"Should citizens be forced to have health insurance? Or should that be an individual decision?" Moran asked. "That is one small example of the sorts of things government has evolved into over the past century."
Moran believes West Virginia should create "its own brand of health-care programs centered around community health clinics that are already concerned about their patients' nutrition, exercise and medications."
Moran also said he has strong views on energy extraction.
"We are being treated like a Third World country here, like a colony. Companies extract energy resources from West Virginia, then go away and leave us in tatters.
"I know what it means to be a capitalist and make decisions about profits and losses. Nothing happens here [with energy companies] that is of benefit to us."
He said future state tax breaks for companies should focus on investors who are willing to build long-term manufacturing and industrial facilities in the state.
He vigorously criticizes the federal "Real ID" program. "This creates problems for people when they try to get their driver's licenses renewed. The governor should have refused to accept that federal program at the state line."
The program was created by the federal government in response to the terrorist attacks of Sept. 11, 2001, after several of the terrorists used fake driver's licenses to board airplanes. West Virginia is one of a handful of states to be in compliance with the federal program.
Moran said West Virginia's "leadership has been long shared, back and forth, between Democrats and Republicans. They are identical.
"The two parties are so similar it wouldn't make any difference which one you elect," he said. "I am offering an alternative based on specific programs, not just on mottos.
"People are looking for a courageous governor, not a rubber-stamp governor," Moran said.
Moran, who holds a Ph.D. in hydrodynamics from the Massachusetts Institute of Technology, was a professor at the U.S. Naval Academy. He has also taught at the University of Iowa, George Washington University and Wheeling Jesuit University.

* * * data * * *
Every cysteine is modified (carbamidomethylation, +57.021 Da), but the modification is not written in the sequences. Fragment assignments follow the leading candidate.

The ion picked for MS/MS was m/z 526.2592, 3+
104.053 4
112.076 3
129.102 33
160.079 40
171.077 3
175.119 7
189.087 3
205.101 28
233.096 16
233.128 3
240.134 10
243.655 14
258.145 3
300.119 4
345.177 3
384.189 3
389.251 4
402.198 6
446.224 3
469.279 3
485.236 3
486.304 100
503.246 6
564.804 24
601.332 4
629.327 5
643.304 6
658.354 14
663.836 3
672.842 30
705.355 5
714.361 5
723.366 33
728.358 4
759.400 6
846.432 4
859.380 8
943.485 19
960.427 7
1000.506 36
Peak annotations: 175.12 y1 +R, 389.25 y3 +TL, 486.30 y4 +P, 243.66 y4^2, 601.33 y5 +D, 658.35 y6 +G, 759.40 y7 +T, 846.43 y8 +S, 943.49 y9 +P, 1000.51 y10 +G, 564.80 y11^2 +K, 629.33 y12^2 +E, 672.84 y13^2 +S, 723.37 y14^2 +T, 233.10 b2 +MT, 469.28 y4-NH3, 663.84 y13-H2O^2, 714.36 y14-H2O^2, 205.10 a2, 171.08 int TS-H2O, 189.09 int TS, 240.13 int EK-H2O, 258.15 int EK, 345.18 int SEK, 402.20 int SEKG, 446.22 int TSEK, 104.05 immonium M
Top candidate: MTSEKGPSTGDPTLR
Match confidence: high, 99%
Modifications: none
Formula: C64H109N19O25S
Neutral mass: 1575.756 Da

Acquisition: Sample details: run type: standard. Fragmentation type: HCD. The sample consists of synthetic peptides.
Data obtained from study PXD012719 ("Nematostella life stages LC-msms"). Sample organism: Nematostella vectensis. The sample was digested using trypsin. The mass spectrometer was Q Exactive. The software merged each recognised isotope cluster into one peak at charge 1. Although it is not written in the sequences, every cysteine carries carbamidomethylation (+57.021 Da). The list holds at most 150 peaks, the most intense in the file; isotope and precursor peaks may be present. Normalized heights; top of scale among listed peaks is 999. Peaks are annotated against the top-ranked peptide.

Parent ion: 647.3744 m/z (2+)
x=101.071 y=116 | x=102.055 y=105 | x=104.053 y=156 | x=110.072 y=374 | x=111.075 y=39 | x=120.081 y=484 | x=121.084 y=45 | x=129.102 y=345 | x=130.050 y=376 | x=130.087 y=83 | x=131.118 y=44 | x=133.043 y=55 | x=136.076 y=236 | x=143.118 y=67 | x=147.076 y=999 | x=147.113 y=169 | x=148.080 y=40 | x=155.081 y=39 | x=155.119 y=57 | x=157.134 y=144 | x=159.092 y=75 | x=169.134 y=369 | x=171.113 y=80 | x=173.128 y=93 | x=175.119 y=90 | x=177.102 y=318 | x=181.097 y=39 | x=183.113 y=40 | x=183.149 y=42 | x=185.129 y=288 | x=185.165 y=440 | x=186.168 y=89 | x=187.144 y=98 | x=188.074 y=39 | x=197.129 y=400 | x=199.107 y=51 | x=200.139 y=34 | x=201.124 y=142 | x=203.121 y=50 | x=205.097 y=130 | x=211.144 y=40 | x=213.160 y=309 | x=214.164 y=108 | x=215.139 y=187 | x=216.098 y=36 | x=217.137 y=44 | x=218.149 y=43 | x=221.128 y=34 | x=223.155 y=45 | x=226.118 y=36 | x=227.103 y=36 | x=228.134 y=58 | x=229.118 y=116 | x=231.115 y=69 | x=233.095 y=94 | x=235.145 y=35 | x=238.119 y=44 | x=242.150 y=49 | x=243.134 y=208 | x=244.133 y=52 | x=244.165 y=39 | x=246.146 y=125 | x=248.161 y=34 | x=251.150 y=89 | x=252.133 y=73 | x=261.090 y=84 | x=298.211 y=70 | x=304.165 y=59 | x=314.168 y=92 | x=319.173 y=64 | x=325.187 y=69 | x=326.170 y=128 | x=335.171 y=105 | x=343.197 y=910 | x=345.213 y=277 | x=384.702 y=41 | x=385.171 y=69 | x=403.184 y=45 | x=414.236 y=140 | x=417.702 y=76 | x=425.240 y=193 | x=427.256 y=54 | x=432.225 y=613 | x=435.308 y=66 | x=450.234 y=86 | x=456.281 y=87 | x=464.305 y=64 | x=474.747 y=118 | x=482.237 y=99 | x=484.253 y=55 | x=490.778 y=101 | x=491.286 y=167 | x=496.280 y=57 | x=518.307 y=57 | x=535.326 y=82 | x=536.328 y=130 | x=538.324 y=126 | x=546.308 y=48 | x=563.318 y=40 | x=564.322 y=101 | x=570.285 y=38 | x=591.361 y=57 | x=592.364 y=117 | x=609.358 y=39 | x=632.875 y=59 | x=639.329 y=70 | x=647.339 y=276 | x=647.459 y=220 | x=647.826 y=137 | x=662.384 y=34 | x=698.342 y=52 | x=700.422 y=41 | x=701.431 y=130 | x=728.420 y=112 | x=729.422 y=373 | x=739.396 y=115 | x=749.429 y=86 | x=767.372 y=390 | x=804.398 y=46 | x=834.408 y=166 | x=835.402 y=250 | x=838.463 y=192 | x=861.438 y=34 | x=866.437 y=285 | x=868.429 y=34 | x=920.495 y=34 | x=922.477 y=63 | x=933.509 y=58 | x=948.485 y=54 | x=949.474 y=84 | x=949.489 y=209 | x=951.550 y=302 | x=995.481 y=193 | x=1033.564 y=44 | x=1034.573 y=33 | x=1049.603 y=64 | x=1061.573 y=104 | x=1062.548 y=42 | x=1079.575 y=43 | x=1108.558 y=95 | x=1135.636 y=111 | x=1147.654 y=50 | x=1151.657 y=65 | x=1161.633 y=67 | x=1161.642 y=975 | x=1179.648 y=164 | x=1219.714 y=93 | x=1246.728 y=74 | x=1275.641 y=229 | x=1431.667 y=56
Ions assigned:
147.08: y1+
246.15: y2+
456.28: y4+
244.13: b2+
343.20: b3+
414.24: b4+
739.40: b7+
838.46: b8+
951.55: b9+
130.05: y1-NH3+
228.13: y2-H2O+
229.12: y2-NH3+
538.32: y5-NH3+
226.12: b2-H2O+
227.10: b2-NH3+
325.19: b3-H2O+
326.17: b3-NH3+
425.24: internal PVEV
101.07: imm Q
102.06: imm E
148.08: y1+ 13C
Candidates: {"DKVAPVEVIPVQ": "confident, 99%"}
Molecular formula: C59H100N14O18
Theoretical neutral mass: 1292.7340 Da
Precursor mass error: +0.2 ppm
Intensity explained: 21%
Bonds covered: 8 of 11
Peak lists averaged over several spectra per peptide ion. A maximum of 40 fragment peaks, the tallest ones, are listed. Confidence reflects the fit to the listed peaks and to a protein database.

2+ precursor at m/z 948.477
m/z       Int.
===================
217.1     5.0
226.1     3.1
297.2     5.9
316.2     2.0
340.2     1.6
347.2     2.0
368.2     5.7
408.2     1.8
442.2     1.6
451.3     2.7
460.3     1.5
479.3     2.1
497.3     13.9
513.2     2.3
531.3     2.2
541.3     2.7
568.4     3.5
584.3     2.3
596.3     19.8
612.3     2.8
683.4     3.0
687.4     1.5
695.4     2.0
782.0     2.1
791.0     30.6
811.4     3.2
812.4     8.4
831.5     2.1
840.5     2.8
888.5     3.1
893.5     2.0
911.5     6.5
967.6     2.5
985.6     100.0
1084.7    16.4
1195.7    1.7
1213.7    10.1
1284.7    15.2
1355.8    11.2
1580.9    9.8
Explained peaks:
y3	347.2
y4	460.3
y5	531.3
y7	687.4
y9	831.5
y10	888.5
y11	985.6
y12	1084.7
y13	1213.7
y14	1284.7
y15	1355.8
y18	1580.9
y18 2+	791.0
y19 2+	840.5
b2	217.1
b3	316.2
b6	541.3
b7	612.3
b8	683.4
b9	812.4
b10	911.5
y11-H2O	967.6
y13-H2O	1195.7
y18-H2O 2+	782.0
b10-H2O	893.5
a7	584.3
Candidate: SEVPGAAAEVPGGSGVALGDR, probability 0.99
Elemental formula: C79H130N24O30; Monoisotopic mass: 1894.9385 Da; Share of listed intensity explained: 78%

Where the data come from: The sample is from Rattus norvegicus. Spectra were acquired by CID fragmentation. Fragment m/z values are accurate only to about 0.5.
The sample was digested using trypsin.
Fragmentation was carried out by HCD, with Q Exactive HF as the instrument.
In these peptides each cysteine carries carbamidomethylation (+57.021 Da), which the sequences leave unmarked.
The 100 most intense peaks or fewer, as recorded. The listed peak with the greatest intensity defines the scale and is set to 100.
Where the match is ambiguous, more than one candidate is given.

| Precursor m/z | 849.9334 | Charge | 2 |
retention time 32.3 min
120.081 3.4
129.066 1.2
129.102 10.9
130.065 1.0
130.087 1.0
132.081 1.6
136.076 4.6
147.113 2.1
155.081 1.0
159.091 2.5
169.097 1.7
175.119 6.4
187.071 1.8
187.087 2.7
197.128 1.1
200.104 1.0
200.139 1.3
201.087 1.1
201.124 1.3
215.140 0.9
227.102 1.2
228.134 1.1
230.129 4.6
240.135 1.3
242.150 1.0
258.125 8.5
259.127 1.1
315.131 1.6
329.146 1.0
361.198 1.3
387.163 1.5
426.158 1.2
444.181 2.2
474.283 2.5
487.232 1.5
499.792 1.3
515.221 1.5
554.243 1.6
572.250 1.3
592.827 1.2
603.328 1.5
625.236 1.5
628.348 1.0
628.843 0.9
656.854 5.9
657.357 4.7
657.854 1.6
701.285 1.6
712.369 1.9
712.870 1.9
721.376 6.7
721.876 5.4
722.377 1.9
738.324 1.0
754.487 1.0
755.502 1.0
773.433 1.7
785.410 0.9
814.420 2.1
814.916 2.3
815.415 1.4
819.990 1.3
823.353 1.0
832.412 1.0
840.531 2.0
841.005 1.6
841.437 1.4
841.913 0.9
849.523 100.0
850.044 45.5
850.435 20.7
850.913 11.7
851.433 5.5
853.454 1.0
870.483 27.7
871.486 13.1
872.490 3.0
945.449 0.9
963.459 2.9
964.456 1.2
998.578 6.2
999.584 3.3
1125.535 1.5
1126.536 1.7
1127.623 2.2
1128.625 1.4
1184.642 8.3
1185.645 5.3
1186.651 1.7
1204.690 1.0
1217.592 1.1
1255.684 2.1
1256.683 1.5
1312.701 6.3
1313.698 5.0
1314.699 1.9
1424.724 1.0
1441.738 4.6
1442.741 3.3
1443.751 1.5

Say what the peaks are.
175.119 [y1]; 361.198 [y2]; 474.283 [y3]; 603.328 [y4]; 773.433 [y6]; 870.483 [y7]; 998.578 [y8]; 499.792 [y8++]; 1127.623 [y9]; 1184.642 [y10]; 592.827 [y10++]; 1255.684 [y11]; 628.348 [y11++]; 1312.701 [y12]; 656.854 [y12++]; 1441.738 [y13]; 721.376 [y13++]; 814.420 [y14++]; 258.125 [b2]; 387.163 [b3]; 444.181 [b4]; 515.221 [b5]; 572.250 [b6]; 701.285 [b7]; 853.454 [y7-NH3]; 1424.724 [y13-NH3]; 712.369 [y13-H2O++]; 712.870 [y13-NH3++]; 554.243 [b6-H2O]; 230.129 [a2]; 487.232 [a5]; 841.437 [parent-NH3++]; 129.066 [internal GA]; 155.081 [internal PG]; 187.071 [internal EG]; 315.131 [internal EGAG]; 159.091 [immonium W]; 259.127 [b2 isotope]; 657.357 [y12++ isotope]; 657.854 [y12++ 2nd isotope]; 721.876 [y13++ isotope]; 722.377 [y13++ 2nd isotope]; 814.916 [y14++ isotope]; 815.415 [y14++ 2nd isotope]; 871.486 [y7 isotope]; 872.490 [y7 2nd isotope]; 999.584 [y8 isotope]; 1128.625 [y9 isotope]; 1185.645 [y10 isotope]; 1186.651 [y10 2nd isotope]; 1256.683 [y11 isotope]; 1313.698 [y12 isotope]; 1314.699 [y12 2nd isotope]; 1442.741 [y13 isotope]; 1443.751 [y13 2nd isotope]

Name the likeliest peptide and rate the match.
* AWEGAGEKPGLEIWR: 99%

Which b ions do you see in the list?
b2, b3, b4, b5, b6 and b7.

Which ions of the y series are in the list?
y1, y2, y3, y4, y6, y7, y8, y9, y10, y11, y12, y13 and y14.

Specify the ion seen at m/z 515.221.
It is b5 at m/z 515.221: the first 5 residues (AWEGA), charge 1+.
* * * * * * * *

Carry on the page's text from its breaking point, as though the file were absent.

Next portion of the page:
Moran and his wife, Lori Wall, have a son serving as a U.S. Navy pilot and a daughter who is an author and a former Central Intelligence Agency agent, he said.
Educated as an engineer, Moran spent his earlier career in the U.S. Navy as an engineer focused on oceanography and designing ships for special operations.
Today, Moran and his wife care for 100 alpacas and 40 sheep on their 120-acre Crimson Shamrock Farm on a mountaintop in the town of Eglon. He said he and his wife raise the animals for their fur, which they use in the international fiber market.
"It makes for an exciting life," Moran said. "I still do some teaching at West Virginia University in the Animal Sciences Department. It is not my original discipline, but I have spent a good bit of time studying animal science."
Moran faces incumbent Gov. Earl Ray Tomblin, a Democrat; Republican Bill Maloney and Mountain Party candidate Jesse Johnson in the governor's race. Election Day is Nov. 6; early voting begins Oct. 24.
Reach Paul J. Nyden at pjny...@wvgazette.com or 304-348-5164.